NameLi, Xiao (author), Schwarzschild, Roger (chair), Baker, Mark (internal member), Shan, Chung-chieh (internal member), Kennedy, Chris (outside member), Rutgers University, Graduate School - New Brunswick,
DescriptionThis dissertation is a study of two non-adjectival comparatives in Chinese and Japanese, namely Chinese Differential Verbal Comparatives and Japanese sugi-constructions. By examining these two comparative constructions, this work motivates and develops an analysis that does not reply on degrees and scales, but is based on bijections. A bijection is a function f from set A to set B with the property that every member of A is paired with exactly one member of B, and vice versa.
Chapter 1 describes the background for the bijective analysis. Chapter 2 introduces Chinese Differential Verbal Comparatives (DVCs) and compares them with Chinese adjectival comparatives. Differentials of adjectival comparatives are distinct from those of DVCs in that the former are degree-denoting measure phrases, but the latter are not. Based on this fact, I argue that DVCs and adjectival comparatives are semantically distinct. DVCs denote a comparison of two sets of individuals and events based on bijections; adjectival comparatives describe an ordering relation of two degrees. (Differentials are expressions which describe the difference between two sets in comparison. For example, in the comparative John is 3 inches taller than Mary, the measure phrase 3 inches is a differential)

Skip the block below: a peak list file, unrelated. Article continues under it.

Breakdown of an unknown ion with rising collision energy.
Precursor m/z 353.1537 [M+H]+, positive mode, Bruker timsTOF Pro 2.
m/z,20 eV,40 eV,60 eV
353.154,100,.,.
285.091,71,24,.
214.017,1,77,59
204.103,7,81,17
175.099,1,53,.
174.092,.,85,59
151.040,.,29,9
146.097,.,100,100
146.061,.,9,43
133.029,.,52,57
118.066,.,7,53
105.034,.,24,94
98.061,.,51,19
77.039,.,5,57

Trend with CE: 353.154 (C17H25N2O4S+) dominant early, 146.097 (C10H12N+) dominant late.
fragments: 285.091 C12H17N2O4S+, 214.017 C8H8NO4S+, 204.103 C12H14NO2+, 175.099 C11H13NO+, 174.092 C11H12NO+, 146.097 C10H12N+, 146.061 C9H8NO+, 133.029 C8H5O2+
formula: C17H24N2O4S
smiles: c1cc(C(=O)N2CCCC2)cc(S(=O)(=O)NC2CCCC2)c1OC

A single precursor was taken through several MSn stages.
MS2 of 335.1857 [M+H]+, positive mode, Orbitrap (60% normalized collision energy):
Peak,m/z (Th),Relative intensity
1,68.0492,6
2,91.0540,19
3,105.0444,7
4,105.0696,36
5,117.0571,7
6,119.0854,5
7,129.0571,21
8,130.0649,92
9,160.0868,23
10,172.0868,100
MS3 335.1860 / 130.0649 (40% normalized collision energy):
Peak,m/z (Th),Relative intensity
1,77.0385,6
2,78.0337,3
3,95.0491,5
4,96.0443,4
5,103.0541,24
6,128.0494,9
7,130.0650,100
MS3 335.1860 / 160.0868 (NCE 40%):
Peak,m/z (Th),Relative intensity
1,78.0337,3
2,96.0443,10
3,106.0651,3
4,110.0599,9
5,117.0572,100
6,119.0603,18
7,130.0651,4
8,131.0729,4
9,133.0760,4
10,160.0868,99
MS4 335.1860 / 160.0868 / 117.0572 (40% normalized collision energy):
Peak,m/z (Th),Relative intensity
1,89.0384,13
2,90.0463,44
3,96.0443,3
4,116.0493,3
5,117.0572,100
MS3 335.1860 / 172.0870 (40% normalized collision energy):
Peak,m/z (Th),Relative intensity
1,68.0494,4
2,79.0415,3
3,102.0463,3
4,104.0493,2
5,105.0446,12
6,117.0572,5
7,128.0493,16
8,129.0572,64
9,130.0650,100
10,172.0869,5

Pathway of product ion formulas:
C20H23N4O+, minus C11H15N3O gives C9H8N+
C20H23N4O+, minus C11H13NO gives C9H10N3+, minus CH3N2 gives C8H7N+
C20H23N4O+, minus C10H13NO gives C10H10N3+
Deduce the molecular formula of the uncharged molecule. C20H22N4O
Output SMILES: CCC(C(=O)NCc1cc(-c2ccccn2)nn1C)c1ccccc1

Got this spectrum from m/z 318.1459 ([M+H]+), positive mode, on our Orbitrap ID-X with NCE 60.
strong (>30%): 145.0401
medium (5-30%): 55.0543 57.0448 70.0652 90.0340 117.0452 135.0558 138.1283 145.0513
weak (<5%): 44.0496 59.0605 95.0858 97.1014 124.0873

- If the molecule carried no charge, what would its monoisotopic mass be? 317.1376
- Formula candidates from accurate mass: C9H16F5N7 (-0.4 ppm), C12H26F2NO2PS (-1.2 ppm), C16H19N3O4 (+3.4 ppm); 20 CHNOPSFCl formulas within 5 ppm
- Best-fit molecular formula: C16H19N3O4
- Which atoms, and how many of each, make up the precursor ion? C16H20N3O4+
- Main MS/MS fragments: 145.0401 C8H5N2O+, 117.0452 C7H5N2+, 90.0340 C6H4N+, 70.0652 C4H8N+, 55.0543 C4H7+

Chapter 3 provides another comparative construction which does not reply on degrees and scales for comparisons-- Japanese sugi-constructions. In sugi-constructions, differentials correspond to Floating Numeral Quantifiers (FNQs), which are VP-adverbs that quantify over sets of individuals. I argue that sugi- is an intensional operator, which compares world w to the closest possible world w' to w where the relevant requirements are met. As such, this account follows the possible world analysis of Stalnaker (1968, 1984). Given that in our analysis sugi- is not restricted to comparisons of degrees, FNQs can receive a consistent syntactic and semantic analysis in sugi- and non-sugi-constructions.
Chapter 4 unifies the semantics of Japanese sugi- and that of Chinese duo under the notion of bijections. I argue that bijections constitute a more fundamental method of comparison than any degree-based analysis of comparatives, because the former compares entities including individuals, events and degrees, and is able to account for a wider range of data than the latter which only compares degrees. I show that when bijections and the degree-based analyses are both applied to comparisons of degrees, their differences are trivial.
NoteIncludes bibliographical references (p. 165-171)
Noteby Xiao Li
CollectionGraduate School - New Brunswick Electronic Theses and Dissertations
RightsThe author owns the copyright to this work.